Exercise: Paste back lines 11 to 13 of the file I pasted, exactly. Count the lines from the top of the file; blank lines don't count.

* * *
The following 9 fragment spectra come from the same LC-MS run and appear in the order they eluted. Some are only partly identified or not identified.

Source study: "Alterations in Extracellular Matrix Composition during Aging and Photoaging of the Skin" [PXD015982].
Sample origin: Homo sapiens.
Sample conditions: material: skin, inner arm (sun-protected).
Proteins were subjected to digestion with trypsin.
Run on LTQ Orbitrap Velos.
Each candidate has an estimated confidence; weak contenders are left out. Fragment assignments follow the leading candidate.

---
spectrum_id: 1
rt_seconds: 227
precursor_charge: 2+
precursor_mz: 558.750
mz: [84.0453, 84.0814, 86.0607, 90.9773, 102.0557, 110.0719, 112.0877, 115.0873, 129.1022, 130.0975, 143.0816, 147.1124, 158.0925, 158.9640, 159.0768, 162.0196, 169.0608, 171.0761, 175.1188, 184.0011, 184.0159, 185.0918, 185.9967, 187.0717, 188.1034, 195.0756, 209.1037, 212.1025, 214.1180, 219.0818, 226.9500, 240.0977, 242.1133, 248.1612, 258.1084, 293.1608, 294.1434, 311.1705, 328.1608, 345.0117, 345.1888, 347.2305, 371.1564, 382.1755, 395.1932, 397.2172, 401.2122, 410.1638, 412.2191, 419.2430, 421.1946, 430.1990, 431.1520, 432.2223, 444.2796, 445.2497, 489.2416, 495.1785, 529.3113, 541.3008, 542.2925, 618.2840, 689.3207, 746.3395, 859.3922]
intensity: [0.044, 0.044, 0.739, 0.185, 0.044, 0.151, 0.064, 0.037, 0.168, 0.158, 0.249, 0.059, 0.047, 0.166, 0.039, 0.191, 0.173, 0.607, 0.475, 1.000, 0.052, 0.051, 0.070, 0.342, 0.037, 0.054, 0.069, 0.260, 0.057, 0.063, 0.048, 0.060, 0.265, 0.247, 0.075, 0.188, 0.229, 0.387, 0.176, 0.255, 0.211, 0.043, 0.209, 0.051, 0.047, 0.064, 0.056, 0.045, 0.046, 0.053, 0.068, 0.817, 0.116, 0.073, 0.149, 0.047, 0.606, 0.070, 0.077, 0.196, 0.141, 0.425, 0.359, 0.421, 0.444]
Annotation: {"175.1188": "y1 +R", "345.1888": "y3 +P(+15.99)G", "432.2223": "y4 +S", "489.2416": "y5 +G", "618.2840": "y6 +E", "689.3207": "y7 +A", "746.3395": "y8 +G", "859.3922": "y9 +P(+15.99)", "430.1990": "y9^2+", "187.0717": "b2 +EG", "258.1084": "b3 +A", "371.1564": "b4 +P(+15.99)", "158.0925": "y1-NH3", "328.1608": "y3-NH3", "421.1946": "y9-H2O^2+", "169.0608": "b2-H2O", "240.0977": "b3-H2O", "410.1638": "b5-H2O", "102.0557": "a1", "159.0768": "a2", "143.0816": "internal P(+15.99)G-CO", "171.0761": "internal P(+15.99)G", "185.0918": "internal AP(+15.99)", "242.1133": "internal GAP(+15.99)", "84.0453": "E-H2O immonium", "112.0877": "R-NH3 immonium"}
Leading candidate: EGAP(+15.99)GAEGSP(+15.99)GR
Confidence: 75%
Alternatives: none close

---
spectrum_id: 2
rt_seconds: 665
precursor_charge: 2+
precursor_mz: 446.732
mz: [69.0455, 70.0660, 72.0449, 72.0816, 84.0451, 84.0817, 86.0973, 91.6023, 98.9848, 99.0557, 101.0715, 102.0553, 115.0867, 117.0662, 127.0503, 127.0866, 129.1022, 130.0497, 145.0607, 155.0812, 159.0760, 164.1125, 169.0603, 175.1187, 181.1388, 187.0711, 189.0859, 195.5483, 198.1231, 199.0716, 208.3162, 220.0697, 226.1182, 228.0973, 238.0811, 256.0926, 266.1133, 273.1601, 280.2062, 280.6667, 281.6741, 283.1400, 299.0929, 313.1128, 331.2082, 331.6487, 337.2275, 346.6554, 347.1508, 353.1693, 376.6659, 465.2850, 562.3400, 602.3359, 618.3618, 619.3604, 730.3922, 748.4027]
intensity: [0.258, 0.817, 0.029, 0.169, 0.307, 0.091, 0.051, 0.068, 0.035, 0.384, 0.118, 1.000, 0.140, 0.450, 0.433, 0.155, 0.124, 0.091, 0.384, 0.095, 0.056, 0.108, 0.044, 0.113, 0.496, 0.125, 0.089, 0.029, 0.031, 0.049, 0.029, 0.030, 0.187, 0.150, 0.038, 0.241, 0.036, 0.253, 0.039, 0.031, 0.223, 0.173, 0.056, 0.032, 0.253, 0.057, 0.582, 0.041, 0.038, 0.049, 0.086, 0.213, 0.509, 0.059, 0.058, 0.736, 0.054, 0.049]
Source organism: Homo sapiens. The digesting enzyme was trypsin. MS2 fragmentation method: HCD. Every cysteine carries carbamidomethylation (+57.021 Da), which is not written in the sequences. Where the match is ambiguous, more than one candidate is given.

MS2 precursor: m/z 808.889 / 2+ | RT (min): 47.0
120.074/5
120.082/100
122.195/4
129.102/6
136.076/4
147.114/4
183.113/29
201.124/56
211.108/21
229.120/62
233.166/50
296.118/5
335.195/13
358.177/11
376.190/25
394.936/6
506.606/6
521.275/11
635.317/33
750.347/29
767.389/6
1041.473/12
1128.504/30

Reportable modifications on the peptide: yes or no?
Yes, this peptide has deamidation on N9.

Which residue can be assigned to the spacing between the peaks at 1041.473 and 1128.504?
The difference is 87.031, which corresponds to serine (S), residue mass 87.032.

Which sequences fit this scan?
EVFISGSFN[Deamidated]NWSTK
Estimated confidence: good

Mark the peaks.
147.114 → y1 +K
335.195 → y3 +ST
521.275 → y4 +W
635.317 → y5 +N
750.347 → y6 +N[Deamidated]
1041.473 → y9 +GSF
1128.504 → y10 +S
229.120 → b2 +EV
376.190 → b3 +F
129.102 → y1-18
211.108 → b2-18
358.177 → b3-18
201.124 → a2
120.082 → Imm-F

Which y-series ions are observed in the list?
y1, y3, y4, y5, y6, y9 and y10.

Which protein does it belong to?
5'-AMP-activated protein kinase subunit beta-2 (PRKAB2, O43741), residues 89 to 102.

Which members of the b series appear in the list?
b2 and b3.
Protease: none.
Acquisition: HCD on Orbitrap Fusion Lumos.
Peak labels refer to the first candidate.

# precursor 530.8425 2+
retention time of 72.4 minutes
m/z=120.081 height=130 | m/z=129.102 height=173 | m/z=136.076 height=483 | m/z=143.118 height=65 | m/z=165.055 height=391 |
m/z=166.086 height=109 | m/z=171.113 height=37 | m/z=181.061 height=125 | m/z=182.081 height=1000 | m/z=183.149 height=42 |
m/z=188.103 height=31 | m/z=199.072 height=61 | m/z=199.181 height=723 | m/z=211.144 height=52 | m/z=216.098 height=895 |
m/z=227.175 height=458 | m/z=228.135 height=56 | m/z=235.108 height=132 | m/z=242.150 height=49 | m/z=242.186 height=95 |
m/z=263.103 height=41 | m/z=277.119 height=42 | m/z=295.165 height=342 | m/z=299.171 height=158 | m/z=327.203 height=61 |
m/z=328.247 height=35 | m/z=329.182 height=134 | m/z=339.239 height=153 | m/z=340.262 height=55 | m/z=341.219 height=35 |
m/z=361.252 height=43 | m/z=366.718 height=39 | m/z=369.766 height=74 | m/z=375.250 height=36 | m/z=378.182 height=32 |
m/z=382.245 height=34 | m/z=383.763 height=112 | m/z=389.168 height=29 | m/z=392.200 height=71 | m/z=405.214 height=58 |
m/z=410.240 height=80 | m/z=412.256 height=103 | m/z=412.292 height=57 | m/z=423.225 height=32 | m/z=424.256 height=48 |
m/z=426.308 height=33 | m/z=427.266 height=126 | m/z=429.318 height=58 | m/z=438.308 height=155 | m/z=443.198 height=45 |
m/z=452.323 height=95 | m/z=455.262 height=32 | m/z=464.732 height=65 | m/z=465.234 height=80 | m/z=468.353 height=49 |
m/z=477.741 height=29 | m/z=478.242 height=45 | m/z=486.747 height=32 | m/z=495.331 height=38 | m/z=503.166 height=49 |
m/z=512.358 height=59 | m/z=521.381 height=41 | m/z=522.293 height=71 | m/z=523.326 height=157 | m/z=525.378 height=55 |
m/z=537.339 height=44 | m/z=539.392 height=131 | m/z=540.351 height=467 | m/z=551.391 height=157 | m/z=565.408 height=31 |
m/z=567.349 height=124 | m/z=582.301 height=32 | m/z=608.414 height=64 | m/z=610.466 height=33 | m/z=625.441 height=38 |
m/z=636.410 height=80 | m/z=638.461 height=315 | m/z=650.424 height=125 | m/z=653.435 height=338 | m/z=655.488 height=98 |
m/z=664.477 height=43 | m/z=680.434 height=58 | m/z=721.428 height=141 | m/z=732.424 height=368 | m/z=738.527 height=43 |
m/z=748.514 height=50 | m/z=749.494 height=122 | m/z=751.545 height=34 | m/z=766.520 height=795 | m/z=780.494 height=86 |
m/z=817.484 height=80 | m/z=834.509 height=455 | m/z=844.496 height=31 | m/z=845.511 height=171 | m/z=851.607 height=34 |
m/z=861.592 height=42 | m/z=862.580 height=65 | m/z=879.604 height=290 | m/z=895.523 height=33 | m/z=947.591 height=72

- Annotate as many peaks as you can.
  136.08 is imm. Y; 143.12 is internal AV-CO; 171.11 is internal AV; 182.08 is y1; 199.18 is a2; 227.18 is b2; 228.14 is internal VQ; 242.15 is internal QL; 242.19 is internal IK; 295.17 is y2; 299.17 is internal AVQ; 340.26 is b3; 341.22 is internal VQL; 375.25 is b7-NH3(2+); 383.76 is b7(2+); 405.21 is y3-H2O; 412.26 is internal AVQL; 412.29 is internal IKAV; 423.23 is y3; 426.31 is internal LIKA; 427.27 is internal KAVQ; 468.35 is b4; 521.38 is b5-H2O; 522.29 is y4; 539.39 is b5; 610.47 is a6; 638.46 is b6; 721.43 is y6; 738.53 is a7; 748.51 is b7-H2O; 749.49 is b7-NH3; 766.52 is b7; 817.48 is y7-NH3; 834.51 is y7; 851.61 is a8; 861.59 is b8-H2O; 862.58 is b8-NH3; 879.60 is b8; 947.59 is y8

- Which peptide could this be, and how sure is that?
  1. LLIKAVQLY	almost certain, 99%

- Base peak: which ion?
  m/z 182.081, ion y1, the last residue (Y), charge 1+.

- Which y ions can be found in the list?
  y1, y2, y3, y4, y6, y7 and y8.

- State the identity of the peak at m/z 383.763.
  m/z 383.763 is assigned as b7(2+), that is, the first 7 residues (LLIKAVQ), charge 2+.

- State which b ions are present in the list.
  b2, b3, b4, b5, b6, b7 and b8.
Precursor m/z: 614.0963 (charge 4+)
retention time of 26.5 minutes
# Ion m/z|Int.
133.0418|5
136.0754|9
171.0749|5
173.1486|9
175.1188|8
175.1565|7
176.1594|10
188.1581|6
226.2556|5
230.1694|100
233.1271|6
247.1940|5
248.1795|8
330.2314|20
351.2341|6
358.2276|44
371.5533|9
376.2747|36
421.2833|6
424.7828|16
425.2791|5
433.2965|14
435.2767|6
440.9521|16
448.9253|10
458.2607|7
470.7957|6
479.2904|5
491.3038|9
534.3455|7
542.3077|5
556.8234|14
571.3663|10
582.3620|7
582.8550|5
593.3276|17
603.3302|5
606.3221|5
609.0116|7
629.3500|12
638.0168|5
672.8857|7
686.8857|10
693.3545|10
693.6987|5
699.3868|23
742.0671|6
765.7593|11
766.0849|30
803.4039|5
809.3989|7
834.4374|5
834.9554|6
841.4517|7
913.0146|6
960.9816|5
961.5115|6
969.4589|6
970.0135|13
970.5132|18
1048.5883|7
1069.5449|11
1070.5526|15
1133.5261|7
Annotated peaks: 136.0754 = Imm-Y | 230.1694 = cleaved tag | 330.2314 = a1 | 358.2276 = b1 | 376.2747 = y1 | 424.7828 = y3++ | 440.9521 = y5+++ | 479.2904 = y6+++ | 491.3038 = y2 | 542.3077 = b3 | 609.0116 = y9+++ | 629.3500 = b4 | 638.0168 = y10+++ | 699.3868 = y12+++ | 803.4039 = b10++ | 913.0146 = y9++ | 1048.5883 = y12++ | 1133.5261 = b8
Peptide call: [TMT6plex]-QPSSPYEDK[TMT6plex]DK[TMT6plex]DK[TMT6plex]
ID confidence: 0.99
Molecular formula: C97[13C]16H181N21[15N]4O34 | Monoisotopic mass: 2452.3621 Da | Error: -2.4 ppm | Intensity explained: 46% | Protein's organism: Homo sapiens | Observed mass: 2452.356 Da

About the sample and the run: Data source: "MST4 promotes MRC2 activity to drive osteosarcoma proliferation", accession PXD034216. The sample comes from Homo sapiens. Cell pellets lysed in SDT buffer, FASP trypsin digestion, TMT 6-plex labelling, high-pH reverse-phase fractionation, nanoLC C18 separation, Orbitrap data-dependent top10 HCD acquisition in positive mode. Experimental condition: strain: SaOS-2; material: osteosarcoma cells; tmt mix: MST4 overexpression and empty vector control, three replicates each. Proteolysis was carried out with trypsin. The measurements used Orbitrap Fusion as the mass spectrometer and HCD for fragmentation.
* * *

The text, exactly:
precursor_charge: 2+
precursor_mz: 558.750
mz: [84.0453, 84.0814, 86.0607, 90.9773, 102.0557, 110.0719, 112.0877, 115.0873, 129.1022, 130.0975, 143.0816, 147.1124, 158.0925, 158.9640, 159.0768, 162.0196, 169.0608, 171.0761, 175.1188, 184.0011, 184.0159, 185.0918, 185.9967, 187.0717, 188.1034, 195.0756, 209.1037, 212.1025, 214.1180, 219.0818, 226.9500, 240.0977, 242.1133, 248.1612, 258.1084, 293.1608, 294.1434, 311.1705, 328.1608, 345.0117, 345.1888, 347.2305, 371.1564, 382.1755, 395.1932, 397.2172, 401.2122, 410.1638, 412.2191, 419.2430, 421.1946, 430.1990, 431.1520, 432.2223, 444.2796, 445.2497, 489.2416, 495.1785, 529.3113, 541.3008, 542.2925, 618.2840, 689.3207, 746.3395, 859.3922]